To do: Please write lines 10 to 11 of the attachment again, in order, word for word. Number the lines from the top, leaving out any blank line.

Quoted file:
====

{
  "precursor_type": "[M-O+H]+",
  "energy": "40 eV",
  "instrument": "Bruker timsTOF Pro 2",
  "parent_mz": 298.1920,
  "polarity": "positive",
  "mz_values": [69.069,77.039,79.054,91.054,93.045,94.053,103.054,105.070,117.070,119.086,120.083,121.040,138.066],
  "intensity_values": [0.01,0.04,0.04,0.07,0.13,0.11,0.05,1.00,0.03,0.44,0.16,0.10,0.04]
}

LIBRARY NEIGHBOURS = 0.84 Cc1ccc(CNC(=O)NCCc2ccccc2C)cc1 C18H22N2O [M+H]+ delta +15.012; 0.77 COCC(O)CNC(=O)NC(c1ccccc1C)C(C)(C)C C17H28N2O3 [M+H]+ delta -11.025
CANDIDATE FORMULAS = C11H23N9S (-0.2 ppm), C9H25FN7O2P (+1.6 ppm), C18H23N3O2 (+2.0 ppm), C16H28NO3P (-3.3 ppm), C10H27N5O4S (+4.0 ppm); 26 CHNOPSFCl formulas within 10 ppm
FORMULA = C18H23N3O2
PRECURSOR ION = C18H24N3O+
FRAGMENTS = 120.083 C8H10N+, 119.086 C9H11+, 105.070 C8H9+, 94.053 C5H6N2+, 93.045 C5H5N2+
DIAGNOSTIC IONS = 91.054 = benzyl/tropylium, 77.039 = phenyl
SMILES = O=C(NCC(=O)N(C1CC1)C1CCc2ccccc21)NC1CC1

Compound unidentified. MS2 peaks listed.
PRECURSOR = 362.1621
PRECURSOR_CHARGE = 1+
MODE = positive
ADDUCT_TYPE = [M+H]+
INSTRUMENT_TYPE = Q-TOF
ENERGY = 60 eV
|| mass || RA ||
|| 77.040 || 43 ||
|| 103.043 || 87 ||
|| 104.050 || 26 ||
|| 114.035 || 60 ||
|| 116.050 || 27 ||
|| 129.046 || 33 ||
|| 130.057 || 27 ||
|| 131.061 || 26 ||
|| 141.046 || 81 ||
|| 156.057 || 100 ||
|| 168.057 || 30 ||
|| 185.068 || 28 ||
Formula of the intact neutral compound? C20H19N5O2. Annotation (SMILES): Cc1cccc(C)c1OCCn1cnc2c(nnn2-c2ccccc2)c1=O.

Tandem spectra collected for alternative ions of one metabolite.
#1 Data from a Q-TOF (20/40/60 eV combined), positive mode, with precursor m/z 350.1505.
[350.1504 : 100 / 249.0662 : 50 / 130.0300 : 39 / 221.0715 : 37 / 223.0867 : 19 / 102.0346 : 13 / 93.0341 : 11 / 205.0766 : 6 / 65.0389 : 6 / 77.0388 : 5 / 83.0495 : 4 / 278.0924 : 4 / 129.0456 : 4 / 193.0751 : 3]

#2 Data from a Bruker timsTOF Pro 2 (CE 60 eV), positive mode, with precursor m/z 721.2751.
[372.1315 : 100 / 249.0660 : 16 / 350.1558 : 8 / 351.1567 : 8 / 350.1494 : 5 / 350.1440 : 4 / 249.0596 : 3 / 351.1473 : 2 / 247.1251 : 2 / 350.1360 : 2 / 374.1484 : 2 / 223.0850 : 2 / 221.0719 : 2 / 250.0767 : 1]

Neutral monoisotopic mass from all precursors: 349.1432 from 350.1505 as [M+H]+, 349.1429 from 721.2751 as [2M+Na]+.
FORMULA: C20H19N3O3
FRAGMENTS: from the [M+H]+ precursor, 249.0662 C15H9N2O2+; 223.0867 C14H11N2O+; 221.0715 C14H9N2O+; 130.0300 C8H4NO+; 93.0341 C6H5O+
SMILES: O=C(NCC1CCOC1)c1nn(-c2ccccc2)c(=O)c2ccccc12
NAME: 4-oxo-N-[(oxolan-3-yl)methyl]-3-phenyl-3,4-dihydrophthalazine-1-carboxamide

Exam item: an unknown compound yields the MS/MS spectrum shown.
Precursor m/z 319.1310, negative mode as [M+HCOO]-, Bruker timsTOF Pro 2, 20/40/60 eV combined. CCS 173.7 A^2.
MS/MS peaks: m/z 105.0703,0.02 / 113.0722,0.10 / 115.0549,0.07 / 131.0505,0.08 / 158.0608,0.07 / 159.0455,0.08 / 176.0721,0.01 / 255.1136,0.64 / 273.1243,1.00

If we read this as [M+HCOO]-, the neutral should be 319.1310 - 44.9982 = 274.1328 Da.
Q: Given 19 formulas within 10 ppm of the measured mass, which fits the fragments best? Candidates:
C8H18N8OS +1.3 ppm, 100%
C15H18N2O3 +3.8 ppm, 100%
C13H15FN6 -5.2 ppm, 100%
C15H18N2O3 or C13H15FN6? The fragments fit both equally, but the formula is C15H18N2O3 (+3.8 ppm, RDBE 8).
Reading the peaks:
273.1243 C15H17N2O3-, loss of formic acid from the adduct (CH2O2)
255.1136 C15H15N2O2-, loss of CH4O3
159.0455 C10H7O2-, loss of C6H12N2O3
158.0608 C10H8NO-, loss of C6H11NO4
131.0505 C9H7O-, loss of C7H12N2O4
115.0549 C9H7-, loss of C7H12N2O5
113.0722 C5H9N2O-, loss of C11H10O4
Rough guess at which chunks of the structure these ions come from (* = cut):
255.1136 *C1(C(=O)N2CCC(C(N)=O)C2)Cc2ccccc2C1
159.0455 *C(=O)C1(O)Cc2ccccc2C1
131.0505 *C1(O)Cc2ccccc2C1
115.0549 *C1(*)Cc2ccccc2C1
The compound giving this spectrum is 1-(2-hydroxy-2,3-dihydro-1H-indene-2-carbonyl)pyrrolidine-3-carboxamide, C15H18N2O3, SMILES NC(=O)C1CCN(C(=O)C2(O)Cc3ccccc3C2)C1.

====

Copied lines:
LIBRARY NEIGHBOURS = 0.84 Cc1ccc(CNC(=O)NCCc2ccccc2C)cc1 C18H22N2O [M+H]+ delta +15.012; 0.77 COCC(O)CNC(=O)NC(c1ccccc1C)C(C)(C)C C17H28N2O3 [M+H]+ delta -11.025
CANDIDATE FORMULAS = C11H23N9S (-0.2 ppm), C9H25FN7O2P (+1.6 ppm), C18H23N3O2 (+2.0 ppm), C16H28NO3P (-3.3 ppm), C10H27N5O4S (+4.0 ppm); 26 CHNOPSFCl formulas within 10 ppm